In the light of recent news stories about toxic lead found in cheap dental imports, lab technician Tony Griffin suggests that the UK’s dental authorities should strike while the iron’s hot by tightening regulations – now.
Nothing to worry about in those cheap dental crown and bridges etc imported into the UK? Or maybe there is a problem?…
Cheap dental appliances coming into the UK has worried British dental technicians, but we have been constantly told that standards will be met. Now it appears that concerns are being raised worldwide that patient safeguards are not in place, appliances may be putting individuals at risk.
Overseas laboratory appliances made from harmful materials cannot be dismissed. UK dental care patients may already be at risk. The concerns regarding toxic paint on children’s toys has cast a cloud on non-EU produced goods, to this we add oral health care appliances tainted with lead found in US dental appliance imports.
In the UK we are told, such concerns would be dealt with immediately and directly by those whose remit is public protection. The Dental Technologists Association (DTA), on behalf of its members and of the public, has consistently raised concerns regarding the general purchasing of appliances outside the EU.
Do we wait until hundreds of patients have been incorrectly fitted with faulty appliances? It is surely a dangerous option, leaving patients wondering if they are walking around with a time bomb of toxic materials within their mouths.
Patients will rightly ask about the source of their dental prosthesis having read the US story. Value for money cannot be the prime mover for provision of dental prostheses.
They are likely to ask searching questions: ‘Is that recently fitted appliance toxic and doing me damage’? ‘Has it been made under the strict requirements of the UK healthcare regulatory authorities by UK dental technicians?’
Within the UK, dental technicians have to fabricate dental appliances in strict conformance to the Medical Devices Directive (MDD) that is maintained under the Medical Health and Regulatory Authority (MHRA). Such dental appliances must have detailed records of the materials used, conformance to set standards and be made in registered dental laboratories by dental technicians. Dental appliances, as other consumer products from across the globe, are open to misunderstanding or unscrupulous profiteering by businesses who are more concerned at making a quick profit than maintaining the health and wellbeing of the patient.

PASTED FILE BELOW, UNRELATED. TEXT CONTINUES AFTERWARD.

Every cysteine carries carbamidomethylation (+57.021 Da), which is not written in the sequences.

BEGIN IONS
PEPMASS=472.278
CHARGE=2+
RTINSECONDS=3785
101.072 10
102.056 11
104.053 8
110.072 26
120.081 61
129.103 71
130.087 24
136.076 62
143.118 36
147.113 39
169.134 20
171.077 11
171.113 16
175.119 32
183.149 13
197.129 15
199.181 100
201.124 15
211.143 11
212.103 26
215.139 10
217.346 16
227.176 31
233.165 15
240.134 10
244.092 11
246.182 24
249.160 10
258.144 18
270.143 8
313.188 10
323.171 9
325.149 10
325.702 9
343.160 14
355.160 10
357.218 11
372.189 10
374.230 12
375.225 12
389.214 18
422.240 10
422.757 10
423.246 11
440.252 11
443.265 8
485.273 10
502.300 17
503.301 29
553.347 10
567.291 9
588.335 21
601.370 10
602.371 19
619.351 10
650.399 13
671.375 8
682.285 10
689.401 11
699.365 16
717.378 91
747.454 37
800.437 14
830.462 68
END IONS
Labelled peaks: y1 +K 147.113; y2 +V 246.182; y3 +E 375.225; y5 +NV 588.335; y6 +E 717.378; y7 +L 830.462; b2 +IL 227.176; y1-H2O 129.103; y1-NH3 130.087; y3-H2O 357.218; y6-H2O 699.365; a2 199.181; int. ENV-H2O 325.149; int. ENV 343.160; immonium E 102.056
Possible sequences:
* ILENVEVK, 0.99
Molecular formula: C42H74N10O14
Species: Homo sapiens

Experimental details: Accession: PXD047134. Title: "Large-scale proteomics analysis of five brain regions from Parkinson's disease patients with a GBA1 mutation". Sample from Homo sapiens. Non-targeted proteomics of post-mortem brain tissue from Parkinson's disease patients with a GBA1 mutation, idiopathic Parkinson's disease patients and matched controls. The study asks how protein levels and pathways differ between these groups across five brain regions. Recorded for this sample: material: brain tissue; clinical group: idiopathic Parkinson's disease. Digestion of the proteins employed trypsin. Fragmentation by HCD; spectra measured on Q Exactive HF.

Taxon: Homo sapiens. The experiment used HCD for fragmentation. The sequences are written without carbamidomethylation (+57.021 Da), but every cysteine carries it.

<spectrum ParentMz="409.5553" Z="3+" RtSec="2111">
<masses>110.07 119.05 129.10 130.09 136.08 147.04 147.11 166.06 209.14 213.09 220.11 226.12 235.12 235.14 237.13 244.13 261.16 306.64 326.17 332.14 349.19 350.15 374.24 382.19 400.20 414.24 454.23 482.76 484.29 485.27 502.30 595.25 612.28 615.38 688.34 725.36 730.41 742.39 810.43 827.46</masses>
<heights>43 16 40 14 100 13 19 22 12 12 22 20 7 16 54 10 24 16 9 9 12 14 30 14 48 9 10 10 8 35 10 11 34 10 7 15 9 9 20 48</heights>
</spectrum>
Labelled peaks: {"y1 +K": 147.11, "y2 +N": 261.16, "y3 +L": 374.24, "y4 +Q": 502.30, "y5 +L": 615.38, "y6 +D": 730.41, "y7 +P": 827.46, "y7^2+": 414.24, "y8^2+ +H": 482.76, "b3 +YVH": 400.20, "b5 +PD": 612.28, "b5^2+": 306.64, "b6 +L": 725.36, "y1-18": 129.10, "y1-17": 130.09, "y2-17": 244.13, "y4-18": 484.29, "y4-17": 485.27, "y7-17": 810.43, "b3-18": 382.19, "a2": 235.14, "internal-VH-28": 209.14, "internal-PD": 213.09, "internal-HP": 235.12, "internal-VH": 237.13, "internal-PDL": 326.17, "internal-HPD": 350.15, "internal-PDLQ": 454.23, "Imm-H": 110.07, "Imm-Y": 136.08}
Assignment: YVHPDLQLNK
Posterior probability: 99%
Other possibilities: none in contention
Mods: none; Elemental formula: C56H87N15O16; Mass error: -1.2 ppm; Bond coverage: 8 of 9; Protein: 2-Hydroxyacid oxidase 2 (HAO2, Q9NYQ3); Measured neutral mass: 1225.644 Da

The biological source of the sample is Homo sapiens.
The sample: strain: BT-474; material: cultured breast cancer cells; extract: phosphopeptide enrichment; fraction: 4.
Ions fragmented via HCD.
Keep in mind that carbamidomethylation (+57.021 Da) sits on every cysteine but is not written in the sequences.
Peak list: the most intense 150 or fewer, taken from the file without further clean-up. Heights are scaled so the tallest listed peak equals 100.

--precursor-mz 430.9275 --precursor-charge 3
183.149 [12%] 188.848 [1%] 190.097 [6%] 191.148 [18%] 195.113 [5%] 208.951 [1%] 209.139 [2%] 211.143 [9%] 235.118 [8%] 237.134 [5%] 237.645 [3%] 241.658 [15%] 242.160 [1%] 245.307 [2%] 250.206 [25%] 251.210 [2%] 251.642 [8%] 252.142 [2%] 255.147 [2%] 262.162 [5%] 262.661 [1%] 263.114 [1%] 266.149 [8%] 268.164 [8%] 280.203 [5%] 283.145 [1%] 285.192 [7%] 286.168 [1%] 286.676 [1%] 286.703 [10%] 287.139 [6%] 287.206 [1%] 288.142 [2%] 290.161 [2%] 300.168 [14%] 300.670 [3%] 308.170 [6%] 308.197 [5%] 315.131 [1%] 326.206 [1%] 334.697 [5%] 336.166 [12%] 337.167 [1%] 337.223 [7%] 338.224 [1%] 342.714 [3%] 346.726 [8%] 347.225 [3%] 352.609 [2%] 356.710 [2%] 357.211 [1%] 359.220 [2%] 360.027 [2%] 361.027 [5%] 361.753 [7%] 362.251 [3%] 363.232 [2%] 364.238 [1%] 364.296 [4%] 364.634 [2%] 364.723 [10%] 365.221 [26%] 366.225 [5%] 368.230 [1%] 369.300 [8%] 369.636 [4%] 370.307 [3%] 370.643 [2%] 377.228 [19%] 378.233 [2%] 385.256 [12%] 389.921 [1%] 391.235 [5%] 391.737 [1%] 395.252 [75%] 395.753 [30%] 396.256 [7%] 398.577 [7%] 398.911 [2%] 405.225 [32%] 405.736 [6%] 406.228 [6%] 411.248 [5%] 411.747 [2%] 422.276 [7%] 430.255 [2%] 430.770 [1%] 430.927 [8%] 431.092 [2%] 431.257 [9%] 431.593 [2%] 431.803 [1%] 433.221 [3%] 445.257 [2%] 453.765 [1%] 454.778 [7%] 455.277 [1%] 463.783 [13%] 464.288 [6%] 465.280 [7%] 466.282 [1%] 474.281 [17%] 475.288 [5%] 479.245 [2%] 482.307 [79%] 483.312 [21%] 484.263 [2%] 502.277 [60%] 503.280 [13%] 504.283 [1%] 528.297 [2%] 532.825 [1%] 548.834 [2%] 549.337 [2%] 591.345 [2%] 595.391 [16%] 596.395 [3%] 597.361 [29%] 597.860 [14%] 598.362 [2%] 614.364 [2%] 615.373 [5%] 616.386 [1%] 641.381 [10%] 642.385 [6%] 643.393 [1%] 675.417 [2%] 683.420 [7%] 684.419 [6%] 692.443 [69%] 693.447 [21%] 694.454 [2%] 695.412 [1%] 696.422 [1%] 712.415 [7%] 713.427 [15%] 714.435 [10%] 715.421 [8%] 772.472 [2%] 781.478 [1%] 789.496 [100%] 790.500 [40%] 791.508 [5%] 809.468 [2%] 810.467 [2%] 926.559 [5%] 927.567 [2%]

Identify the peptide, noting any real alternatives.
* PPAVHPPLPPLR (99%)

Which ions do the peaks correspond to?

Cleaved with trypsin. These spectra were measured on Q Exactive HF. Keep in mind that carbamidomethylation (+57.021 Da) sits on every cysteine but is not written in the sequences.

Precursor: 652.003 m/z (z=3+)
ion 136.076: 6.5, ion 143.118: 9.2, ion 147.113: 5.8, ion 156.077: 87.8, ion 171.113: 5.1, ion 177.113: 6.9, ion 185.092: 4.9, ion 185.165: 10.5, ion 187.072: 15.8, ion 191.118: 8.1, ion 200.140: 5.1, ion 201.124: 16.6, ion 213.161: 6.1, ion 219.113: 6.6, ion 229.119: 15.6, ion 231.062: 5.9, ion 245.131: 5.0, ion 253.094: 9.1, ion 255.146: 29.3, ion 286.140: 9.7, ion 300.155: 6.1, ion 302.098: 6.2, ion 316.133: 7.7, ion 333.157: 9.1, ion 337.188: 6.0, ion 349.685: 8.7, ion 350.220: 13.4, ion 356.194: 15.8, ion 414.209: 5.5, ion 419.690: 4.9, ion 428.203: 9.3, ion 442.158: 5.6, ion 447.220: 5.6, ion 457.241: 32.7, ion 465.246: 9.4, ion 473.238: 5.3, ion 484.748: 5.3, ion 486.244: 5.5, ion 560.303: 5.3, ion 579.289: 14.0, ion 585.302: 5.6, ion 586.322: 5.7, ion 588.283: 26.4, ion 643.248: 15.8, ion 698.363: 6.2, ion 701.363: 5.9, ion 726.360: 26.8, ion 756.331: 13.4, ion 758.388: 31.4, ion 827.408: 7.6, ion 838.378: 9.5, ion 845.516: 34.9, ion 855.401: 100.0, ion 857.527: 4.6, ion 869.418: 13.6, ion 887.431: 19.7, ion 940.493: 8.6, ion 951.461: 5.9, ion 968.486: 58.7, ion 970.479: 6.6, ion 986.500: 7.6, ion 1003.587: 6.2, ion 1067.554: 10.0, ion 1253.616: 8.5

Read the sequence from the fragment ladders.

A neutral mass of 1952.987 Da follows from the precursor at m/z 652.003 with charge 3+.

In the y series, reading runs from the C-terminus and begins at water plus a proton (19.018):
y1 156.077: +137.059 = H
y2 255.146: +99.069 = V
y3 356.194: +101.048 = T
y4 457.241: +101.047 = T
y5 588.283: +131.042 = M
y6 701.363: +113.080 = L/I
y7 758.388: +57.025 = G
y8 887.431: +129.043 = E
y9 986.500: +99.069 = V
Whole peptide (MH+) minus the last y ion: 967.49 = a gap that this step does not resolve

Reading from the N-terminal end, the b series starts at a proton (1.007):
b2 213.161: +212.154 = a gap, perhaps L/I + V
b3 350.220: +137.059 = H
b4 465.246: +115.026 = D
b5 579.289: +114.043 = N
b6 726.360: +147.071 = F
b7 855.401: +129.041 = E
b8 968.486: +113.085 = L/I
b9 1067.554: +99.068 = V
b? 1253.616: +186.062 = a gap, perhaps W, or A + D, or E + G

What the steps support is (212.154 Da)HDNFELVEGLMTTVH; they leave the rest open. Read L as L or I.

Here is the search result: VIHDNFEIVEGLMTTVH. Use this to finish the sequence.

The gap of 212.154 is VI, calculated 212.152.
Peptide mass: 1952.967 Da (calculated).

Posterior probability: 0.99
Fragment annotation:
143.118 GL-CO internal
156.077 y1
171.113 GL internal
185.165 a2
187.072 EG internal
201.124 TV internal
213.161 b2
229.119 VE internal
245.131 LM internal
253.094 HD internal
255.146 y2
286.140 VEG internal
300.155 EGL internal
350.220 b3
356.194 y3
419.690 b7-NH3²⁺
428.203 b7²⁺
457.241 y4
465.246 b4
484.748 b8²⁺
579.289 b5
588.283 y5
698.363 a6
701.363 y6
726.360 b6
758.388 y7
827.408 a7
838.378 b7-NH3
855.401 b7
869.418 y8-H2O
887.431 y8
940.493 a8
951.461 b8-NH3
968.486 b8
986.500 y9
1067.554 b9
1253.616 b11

Cheap and non complying materials may look fine visually, but over time can cause damage working against the patient’s well being.
Do the UK health authorities and Government realise that such damage caused by inappropriate and unscrupulous dental care provision is likely to be happening in an unregulated manner now?
Yes, the DTA has consistently expressed it concerns regarding public safety.
Is dentistry just for each and every individual patient to gain a Certificate of Compliance to assure them that the dental appliance uses the appropriate high standard dental materials?
Is the patent expected to check where the appliance is being made and that it is of the appropriate standard? The demand to have a Certificate of Compliance at the time of fitting an appliance is certainly going to come immediately from those who know the risks of poor quality materials that damage human tissues.
Using inappropriate materials in the mouth fitted from unscrupulous suppliers is often there for many years and has a slow degrading effect. Saliva can affect the surface of dental appliances and dissolve small quantities into the body placing the patient at risk. Those patients who were originally concerned about amalgam fillings, will now be wondering what cheap and nasty materials are being used to make all manner of dental appliances made to replace the original fillings.
Rather than saying again that the DTA was just crying wolf, the Government has now the need to take seriously our members concerns about overseas cheap dental appliances that can easily damage public health because they do not conform to strict UK standards for healthcare.
Setting the standards for appliances fitted to patients then allowing back door entry of non-conforming appliances is ridiculous in the extreme. The person who suffers in the long term is the patient who has put their trust in the UK healthcare provision.
• Tony Griffin qualified as a dental technician in 1969 in Derby, and then moved to Birmingham to manage a commercial dental laboratory.
A past president of Dental Technologists Association (DTA), Tony is still an active elected council member. He was a member of the GDC PCD curricula overview group and is a member of their Fitness to practise panel. He was instrumental in the development of the first Foundation Degree in Dental Technology, and the BSc (Hon’s) dental technology. Appointed Director of Health Science at Castle College, Nottingham in 2006. He is actively involved in health professions education, vocational skills and CPD.